Saturday, November 30, 2013

The Ice Storm (Criterion Collection) (1997)

The Ice StormI, personally, was not alive in 1973 -it was a decade too early for me and my closest friends

But Ang Lee gave us some glimpses into the landscape of 1970s suburbia, in the wake of the sexual revolution. "The Ice Storm" is a chilly, bitterly lonely little drama, with moments of biting humour and poignant alienation between these people. They pass each other, but never touch.

The Carvers and Hood live in the same affluent suburban neighborhood, and on the surface all seems well. But self-absorbed Ben Hood (Kevin Kline) is having an affair with the icy Janie Carver (Sigourney Weaver), and his daughter Wendy (Christina Ricci) is experimenting with Janey's son Mikey (Elijah Wood. And Elena Hood (Joan Allen) is experiencing an identity crisis as a woman.

Things start crumbling over Thanksgiving weekend, when Ben finds Wendy and Mikey in a compromising position (which involves a Nixon mask), and Elena figures out the truth about her husband's affair. As an ice storm sweeps over New Canaan, the parents set out to a "key party," all their relationships will reach boiling point -and a tragedy will strike.

The neighborhood of "The Ice Storm" is not one you'd want to live in -people talk but rarely speak, have sex but no intimacy, and can't communicate with their own children and spouses. So it's a credit to Ang Lee's directorial skill that he can actually draw you into this story.

And Lee does a really brilliant job of not only illustrating these intertwined, painfully distant relationships, but tying them into the 1970s world. It's like a bunch of beautifully filmed moments strung together -the kiss in the swimming pool, wintry trysts, biking through the woods, and the awkward Thanksgiving dinner where Wendy goes into a political rant "prayer" at grace.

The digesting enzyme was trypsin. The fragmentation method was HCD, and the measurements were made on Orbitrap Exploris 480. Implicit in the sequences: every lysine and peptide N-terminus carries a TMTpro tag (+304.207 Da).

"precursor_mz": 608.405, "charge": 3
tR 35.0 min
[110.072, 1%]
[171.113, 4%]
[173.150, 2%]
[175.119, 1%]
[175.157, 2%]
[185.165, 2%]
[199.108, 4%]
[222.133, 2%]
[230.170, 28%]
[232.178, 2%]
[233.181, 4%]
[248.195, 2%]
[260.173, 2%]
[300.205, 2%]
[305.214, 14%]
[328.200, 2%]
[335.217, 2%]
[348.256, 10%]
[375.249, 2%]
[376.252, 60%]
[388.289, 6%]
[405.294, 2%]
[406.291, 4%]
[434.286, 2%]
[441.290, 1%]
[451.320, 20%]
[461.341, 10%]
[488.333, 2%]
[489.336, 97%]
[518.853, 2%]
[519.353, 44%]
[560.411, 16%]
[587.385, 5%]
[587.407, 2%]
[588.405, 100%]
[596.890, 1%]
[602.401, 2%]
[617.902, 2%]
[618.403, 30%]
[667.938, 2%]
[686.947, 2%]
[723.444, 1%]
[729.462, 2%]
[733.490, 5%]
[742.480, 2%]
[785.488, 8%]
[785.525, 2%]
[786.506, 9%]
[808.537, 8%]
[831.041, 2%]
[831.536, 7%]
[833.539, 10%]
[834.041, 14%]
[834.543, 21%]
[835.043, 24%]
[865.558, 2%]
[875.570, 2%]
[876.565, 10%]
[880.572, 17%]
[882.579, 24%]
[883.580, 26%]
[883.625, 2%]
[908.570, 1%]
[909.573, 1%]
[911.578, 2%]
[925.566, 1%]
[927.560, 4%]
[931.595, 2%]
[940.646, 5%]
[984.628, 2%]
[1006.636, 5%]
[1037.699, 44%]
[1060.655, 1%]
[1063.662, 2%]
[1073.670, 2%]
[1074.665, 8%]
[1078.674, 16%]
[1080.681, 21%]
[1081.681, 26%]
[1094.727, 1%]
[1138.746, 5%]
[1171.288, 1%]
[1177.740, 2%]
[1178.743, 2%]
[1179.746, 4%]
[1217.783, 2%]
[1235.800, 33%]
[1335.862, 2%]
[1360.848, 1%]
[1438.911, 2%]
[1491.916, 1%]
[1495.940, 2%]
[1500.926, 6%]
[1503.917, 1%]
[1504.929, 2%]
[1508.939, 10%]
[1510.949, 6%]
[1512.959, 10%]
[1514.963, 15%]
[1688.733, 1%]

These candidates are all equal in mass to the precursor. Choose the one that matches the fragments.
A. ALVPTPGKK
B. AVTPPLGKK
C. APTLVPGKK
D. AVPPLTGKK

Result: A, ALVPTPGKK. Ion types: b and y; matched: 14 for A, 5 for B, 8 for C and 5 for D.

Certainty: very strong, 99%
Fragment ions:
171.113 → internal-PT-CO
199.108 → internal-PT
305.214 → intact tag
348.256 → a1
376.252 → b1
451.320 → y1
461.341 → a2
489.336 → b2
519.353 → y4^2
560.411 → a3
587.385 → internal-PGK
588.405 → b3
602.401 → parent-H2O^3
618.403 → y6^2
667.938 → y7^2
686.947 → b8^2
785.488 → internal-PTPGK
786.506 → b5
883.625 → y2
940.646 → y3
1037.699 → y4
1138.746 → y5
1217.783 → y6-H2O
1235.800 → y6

Lee seems a bit overfond of ice metaphors and dead leaves, to the point of close-ups of ice-cube trays. Really, enough. But his direction is pitch-perfect -he paints a delicate, lonely, chilly beauty into every corner of the movie. This is especially true in the second half, when we see the spacey Mikey sliding and running in an icy wonderland.

Though it's rather bleak, there are plenty of darkly humorous moments ("Mikey have you heard the explosions coming from the back yard?" "I dunno"). But as the story winds on, dialogue becomes much less important -there are long silences that tell us much more than words. Sorrow, resentment, pain, anger and indifference are all hinted at without a word.

And the acting is practically perfect all around. Tobey Maguire serves an important function -he is the "normal" one, an ordinary boy who is hoping to score with a girl. Christina Ricci is excellent as a political nymphet. And Elijah Wood is glorious as Mikey, an endearingly ethereal boy who is obsessed with molecules and squares.

As for the adults, Kevin Kline is amazing as the detached Ben, who discovers the hard way what his selfishness has caused. Weaver and Allen are similarly great as two icy women with warm feelings swimming deep inside, but very different ways of dealing with their unhappy marriages.

The Criterion Edition is partly making up for the bare-bones treatment "Ice Storm" got before. This time, it has new video interviews with author Rich Moody as well as many of the actors -Allen, Wood, Kline and Ricci. Production designs, deleted scenes and more are also included.